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Posts tagged ‘Church history’

21. Statue of the holy burial

By Savannah Pine (@savannah_pine)

El Paso has two of the oldest Spanish missions in Texas. Both were founded in 1682 by Spanish Franciscans and converted Pueblos who fled Santa Fe for El Paso during the Pueblo Revolt of 1680.[1] One of the missions, la Misión de San Antonio de Ysleta del Sur, is still in use today and the building, its objects, and its congregants, Tigua Pueblos, connect the past and the present.

One of these objects is el santo entierro Cristo en el sepulchro, the holy burial Christ in the tomb. The statue of Jesus is draped in purple, with nail holes in its hands and feet, and is meant to represent Christ lying in his tomb. Dating from 1722, it is the oldest statue in the Ysleta Mission. It was brought to El Paso from Mexico, ferried across the Rio Grande.[2] El santo entierro has been used for centuries, up to the present day, in the church’s Good Friday services.[3] The congregants process with the statue, starting in the main church, then through the neighbouring streets, before returning to the church itself. Each year when the congregants process with el santo entierro, they connect themselves, and the present, to all of the other people who have commemorated Christ’s death by using the exact same statue for nearly 300 years.

References:

  1. El Paso Mission Trail Association, ‘El Paso Mission Trail: Tourist Guide.’
  2. http://ysletamission.org/2017/06/29/the-saints
  3. Photos from the 2018 service – http://ysletamission.org/2018/03/31/good-friday-2018-photos/

Featured Image: El santo entierro Cristo en el sepulchro, author’s own.

Image in text: La Misión de San Antonio de Ysleta del Sur, author’s own.

24. The Stanwick Church Crucifixion

By Eleanor Warren (@elmwarren)

I was shown this sculpture by the local key-holder on a visit to Stanwick Church in 2014.[1] It was a surprise and a joy to see this sculpted stone, which was not on display but languishing in a cupboard in the church vestry.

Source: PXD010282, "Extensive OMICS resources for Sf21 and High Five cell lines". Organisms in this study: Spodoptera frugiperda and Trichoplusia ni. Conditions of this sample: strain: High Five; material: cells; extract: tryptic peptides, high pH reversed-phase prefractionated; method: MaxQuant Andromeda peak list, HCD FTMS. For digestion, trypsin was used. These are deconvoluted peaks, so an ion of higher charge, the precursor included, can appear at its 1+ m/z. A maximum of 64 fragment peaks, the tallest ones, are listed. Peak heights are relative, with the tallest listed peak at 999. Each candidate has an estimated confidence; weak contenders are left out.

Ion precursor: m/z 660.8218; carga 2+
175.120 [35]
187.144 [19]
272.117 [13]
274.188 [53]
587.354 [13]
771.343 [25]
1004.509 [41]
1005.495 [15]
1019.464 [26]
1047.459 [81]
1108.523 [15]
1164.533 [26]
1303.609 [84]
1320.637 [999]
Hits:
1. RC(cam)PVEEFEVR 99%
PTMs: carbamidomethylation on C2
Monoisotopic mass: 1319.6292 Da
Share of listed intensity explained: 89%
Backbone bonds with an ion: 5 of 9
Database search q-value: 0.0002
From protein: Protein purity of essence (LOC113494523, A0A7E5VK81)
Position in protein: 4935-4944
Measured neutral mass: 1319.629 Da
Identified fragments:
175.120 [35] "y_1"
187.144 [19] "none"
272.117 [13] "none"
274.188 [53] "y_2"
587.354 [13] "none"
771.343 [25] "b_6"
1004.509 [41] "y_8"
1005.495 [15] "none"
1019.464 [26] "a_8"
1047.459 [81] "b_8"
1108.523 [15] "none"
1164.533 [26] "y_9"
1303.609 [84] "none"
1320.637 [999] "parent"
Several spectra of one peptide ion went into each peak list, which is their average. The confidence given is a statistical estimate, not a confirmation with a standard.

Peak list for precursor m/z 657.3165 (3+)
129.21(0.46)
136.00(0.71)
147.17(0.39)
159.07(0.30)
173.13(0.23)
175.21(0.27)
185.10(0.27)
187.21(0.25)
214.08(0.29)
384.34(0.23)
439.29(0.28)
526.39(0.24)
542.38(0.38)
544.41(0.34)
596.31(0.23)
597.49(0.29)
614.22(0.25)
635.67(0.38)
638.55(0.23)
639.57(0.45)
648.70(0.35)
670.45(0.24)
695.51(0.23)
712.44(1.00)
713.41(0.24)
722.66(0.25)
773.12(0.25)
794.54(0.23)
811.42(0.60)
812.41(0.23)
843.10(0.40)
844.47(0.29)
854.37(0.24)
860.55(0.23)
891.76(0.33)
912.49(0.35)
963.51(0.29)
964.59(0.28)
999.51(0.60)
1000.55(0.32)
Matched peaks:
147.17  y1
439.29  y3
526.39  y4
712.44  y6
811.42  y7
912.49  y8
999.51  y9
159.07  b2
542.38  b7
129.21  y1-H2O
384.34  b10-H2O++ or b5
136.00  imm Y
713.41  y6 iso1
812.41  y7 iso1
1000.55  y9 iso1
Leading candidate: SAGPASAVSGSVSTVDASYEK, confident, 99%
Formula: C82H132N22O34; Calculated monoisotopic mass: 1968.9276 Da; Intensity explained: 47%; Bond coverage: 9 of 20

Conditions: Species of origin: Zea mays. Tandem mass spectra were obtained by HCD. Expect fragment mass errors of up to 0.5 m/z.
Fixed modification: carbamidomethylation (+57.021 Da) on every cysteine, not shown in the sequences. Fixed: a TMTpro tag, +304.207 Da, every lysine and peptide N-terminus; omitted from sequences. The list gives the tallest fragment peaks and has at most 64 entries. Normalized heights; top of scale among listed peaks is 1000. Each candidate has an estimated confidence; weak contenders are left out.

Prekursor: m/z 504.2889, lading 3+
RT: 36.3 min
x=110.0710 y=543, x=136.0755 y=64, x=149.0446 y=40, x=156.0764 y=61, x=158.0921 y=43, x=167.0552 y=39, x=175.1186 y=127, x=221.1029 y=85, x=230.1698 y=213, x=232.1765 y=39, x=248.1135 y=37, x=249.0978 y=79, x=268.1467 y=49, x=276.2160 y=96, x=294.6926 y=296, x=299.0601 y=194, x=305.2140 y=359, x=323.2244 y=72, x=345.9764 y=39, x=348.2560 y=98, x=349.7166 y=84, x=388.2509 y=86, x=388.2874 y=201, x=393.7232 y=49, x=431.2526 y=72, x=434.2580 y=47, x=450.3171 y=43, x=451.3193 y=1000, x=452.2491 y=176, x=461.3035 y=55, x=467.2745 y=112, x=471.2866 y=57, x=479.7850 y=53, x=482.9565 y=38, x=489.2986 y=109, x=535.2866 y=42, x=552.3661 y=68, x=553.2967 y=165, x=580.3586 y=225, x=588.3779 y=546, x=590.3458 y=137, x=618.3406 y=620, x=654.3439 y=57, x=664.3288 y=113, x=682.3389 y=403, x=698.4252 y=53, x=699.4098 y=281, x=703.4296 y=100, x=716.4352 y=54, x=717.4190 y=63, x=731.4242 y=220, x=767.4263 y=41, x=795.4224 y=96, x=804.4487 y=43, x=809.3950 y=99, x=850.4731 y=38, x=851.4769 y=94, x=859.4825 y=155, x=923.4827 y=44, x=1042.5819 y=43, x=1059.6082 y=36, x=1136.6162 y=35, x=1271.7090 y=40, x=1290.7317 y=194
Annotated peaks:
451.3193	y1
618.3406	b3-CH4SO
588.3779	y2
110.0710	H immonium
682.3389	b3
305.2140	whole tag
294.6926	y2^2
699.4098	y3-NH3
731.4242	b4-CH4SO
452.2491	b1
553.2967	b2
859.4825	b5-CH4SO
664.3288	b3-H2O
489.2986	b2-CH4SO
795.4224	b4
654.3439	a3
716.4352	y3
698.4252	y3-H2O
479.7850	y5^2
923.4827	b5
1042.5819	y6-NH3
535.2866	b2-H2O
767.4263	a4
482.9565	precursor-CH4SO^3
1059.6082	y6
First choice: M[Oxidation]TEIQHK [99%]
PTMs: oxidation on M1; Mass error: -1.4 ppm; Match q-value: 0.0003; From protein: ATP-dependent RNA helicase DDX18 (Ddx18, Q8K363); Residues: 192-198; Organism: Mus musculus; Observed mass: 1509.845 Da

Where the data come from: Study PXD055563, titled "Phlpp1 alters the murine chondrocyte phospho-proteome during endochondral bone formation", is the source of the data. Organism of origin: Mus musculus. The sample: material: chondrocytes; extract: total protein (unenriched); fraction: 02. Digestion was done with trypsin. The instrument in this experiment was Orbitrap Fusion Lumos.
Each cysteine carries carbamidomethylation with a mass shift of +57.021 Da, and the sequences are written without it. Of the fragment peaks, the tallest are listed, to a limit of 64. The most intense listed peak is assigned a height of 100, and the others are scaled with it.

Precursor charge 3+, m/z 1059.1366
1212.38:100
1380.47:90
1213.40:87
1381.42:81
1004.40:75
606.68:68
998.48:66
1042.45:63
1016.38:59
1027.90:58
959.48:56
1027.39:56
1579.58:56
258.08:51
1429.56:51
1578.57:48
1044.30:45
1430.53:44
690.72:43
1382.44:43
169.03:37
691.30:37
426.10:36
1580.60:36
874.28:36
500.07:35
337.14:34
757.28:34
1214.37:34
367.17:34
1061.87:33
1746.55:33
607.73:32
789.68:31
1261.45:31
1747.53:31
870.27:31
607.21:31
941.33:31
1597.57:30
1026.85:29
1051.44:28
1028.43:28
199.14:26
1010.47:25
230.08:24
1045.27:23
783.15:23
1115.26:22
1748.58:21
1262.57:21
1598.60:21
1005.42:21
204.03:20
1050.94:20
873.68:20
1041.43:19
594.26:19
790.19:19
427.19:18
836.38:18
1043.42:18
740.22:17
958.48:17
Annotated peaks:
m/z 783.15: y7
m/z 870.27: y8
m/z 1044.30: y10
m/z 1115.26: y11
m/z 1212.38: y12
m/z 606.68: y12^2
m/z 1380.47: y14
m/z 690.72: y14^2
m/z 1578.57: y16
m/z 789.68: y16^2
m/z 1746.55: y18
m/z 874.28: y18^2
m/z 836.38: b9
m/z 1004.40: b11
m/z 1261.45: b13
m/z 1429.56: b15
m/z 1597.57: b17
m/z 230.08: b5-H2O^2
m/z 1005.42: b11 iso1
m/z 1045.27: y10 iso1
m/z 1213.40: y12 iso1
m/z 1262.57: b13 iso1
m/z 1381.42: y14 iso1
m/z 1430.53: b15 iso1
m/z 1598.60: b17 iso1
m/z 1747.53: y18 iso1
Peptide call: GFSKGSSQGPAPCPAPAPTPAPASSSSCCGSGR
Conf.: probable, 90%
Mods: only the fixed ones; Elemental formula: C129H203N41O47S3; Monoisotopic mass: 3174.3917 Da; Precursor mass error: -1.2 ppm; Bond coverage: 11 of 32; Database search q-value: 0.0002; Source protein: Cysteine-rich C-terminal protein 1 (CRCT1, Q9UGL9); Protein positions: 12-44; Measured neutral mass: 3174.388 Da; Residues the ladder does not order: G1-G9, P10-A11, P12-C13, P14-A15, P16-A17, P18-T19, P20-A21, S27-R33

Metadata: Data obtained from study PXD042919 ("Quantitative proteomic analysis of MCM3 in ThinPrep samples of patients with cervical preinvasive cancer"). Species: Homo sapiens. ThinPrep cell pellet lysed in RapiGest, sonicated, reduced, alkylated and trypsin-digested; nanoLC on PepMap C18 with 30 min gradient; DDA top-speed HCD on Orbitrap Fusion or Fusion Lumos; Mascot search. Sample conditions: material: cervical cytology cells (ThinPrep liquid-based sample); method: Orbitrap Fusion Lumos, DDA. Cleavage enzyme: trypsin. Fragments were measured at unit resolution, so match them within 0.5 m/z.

The stone is the head of an early medieval cross, depicting an image of the crucifixion on one face, and interlaced foliage on the other. Christ’s arms end in three-fingered hands with the thumbs held apart, and a line across the left arm suggests he is robed. The centre of the cross is marked by a boss. Figural representations are the rarest surviving category of pre-Conquest sculpture, but the iconography is similar to a small group of other cross heads from Yorkshire and displays an Irish-Scandinavian influence. It is likely to date from the late ninth or early tenth century. The crude carving shows a low level of skill and a lack of iconographic knowledge from the sculptor, and this, alongside the number of surviving cross fragments found in Yorkshire, suggests that sculptures in this region were produced for secular patrons with varying degrees of wealth and education.[2]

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Healing History? The Reformation 500 years on

By Fred Smith | @Fred_E_Smith

On 31 October 1517, Martin Luther (supposedly) nailed 95 criticisms of the Catholic Church to the door of a Wittenburg church. His actions, alongside those of many other ‘reformers’, helped catalyse events which would ultimately splinter Catholic Christendom into a myriad of diverse, often antagonistic, sects. Fast-forward 499 years, and there are signs that the wounds of the Reformation may, finally, be healing. Read more

From ‘liquid flesh’ to chocolate – a brief history of Easter Eggs

by Elly Barnett – @eleanorrbarnett

Elly is an MPhil student in Early Modern History. Her current research focusses on the links between food and the English Reformation.

For most of us, the long Easter weekend was filled with family, drink, and an excessive amount of chocolate. Of course, Easter Sunday is the principal Christian feast in the liturgical calendar, a celebration of the resurrection of Jesus Christ. Recent historians of the medieval and early modern period have recognised that religious identity is linked to the physical self rather than just the intellectual mind, involving taste, smell and touch.[1] With that last piece of chocolate egg remaining, then, I offer some thoughts on the history of Easter eggs in England and their importance to the religious experience of medieval and early-modern Christians. Read more

Academic conferences – why do we go?

by Joan Redmond

A few weekends ago, I found myself in sunny Bristol, sitting in the back seat of a very gruff taxi-driver’s cab on my way to Trinity College. Why, you ask? I was bound for the Ecclesiastical History Society Postgraduate Colloquium, an annual event that brings together postgraduates working on all aspects of church history.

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